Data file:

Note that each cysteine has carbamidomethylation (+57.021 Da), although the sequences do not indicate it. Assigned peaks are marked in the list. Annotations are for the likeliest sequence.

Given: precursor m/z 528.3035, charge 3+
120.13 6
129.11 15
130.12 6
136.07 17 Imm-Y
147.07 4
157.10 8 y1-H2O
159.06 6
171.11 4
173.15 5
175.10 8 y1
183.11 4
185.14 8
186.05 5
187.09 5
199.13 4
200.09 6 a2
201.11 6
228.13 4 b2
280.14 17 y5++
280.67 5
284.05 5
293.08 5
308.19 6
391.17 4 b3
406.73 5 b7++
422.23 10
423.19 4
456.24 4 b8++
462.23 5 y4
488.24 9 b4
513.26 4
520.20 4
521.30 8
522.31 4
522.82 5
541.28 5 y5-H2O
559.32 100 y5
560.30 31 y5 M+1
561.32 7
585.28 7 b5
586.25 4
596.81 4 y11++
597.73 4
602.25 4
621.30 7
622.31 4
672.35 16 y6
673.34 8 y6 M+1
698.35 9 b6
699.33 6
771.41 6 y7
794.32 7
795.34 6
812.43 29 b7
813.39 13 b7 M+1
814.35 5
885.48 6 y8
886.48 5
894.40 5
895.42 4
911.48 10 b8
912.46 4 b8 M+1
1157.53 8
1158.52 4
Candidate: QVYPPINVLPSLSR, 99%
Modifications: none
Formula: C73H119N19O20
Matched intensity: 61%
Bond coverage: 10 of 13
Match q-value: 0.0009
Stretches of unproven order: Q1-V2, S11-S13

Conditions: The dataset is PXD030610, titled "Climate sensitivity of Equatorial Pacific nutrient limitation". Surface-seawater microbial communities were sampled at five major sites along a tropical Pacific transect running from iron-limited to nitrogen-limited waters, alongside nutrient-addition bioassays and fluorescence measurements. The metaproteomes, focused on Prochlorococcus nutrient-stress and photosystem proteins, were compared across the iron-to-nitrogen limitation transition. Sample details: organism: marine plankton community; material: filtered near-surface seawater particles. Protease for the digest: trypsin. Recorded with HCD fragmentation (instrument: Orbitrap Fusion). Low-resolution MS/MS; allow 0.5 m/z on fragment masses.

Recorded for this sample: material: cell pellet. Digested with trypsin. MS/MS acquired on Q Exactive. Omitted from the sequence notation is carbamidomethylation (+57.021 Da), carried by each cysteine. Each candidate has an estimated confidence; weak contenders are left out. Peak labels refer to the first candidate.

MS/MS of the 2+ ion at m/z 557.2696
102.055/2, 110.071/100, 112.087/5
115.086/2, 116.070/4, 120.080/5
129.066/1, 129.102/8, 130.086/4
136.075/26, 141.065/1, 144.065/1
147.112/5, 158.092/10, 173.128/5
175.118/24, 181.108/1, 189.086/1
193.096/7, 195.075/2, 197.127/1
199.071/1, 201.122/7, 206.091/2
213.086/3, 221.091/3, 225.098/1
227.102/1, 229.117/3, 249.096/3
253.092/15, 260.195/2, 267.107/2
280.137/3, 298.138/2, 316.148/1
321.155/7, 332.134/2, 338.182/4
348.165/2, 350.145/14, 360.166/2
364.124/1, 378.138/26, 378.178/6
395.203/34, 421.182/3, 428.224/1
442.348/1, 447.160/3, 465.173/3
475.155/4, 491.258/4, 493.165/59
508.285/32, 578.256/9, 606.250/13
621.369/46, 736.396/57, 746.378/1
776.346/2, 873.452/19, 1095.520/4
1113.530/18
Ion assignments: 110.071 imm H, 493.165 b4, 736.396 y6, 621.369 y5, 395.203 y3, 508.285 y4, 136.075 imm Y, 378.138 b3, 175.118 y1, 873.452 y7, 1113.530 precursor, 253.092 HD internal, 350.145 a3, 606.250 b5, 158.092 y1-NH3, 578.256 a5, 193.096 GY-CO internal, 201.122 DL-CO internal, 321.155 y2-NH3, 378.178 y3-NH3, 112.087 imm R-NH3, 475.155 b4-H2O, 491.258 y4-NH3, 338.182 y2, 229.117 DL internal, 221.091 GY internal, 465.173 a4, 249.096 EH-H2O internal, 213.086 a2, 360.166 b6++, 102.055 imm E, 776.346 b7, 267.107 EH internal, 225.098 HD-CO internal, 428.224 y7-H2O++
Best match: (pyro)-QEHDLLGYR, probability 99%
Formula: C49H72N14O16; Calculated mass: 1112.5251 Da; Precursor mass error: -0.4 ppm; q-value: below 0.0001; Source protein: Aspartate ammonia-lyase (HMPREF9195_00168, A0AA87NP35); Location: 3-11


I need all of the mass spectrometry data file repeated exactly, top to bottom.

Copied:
Note that each cysteine has carbamidomethylation (+57.021 Da), although the sequences do not indicate it. Assigned peaks are marked in the list. Annotations are for the likeliest sequence.

Given: precursor m/z 528.3035, charge 3+
120.13 6
129.11 15
130.12 6
136.07 17 Imm-Y
147.07 4
157.10 8 y1-H2O
159.06 6
171.11 4
173.15 5
175.10 8 y1
183.11 4
185.14 8
186.05 5
187.09 5
199.13 4
200.09 6 a2
201.11 6
228.13 4 b2
280.14 17 y5++
280.67 5
284.05 5
293.08 5
308.19 6
391.17 4 b3
406.73 5 b7++
422.23 10
423.19 4
456.24 4 b8++
462.23 5 y4
488.24 9 b4
513.26 4
520.20 4
521.30 8
522.31 4
522.82 5
541.28 5 y5-H2O
559.32 100 y5
560.30 31 y5 M+1
561.32 7
585.28 7 b5
586.25 4
596.81 4 y11++
597.73 4
602.25 4
621.30 7
622.31 4
672.35 16 y6
673.34 8 y6 M+1
698.35 9 b6
699.33 6
771.41 6 y7
794.32 7
795.34 6
812.43 29 b7
813.39 13 b7 M+1
814.35 5
885.48 6 y8
886.48 5
894.40 5
895.42 4
911.48 10 b8
912.46 4 b8 M+1
1157.53 8
1158.52 4
Candidate: QVYPPINVLPSLSR, 99%
Modifications: none
Formula: C73H119N19O20
Matched intensity: 61%
Bond coverage: 10 of 13
Match q-value: 0.0009
Stretches of unproven order: Q1-V2, S11-S13

Conditions: The dataset is PXD030610, titled "Climate sensitivity of Equatorial Pacific nutrient limitation". Surface-seawater microbial communities were sampled at five major sites along a tropical Pacific transect running from iron-limited to nitrogen-limited waters, alongside nutrient-addition bioassays and fluorescence measurements. The metaproteomes, focused on Prochlorococcus nutrient-stress and photosystem proteins, were compared across the iron-to-nitrogen limitation transition. Sample details: organism: marine plankton community; material: filtered near-surface seawater particles. Protease for the digest: trypsin. Recorded with HCD fragmentation (instrument: Orbitrap Fusion). Low-resolution MS/MS; allow 0.5 m/z on fragment masses.

Recorded for this sample: material: cell pellet. Digested with trypsin. MS/MS acquired on Q Exactive. Omitted from the sequence notation is carbamidomethylation (+57.021 Da), carried by each cysteine. Each candidate has an estimated confidence; weak contenders are left out. Peak labels refer to the first candidate.

MS/MS of the 2+ ion at m/z 557.2696
102.055/2, 110.071/100, 112.087/5
115.086/2, 116.070/4, 120.080/5
129.066/1, 129.102/8, 130.086/4
136.075/26, 141.065/1, 144.065/1
147.112/5, 158.092/10, 173.128/5
175.118/24, 181.108/1, 189.086/1
193.096/7, 195.075/2, 197.127/1
199.071/1, 201.122/7, 206.091/2
213.086/3, 221.091/3, 225.098/1
227.102/1, 229.117/3, 249.096/3
253.092/15, 260.195/2, 267.107/2
280.137/3, 298.138/2, 316.148/1
321.155/7, 332.134/2, 338.182/4
348.165/2, 350.145/14, 360.166/2
364.124/1, 378.138/26, 378.178/6
395.203/34, 421.182/3, 428.224/1
442.348/1, 447.160/3, 465.173/3
475.155/4, 491.258/4, 493.165/59
508.285/32, 578.256/9, 606.250/13
621.369/46, 736.396/57, 746.378/1
776.346/2, 873.452/19, 1095.520/4
1113.530/18
Ion assignments: 110.071 imm H, 493.165 b4, 736.396 y6, 621.369 y5, 395.203 y3, 508.285 y4, 136.075 imm Y, 378.138 b3, 175.118 y1, 873.452 y7, 1113.530 precursor, 253.092 HD internal, 350.145 a3, 606.250 b5, 158.092 y1-NH3, 578.256 a5, 193.096 GY-CO internal, 201.122 DL-CO internal, 321.155 y2-NH3, 378.178 y3-NH3, 112.087 imm R-NH3, 475.155 b4-H2O, 491.258 y4-NH3, 338.182 y2, 229.117 DL internal, 221.091 GY internal, 465.173 a4, 249.096 EH-H2O internal, 213.086 a2, 360.166 b6++, 102.055 imm E, 776.346 b7, 267.107 EH internal, 225.098 HD-CO internal, 428.224 y7-H2O++
Best match: (pyro)-QEHDLLGYR, probability 99%
Formula: C49H72N14O16; Calculated mass: 1112.5251 Da; Precursor mass error: -0.4 ppm; q-value: below 0.0001; Source protein: Aspartate ammonia-lyase (HMPREF9195_00168, A0AA87NP35); Location: 3-11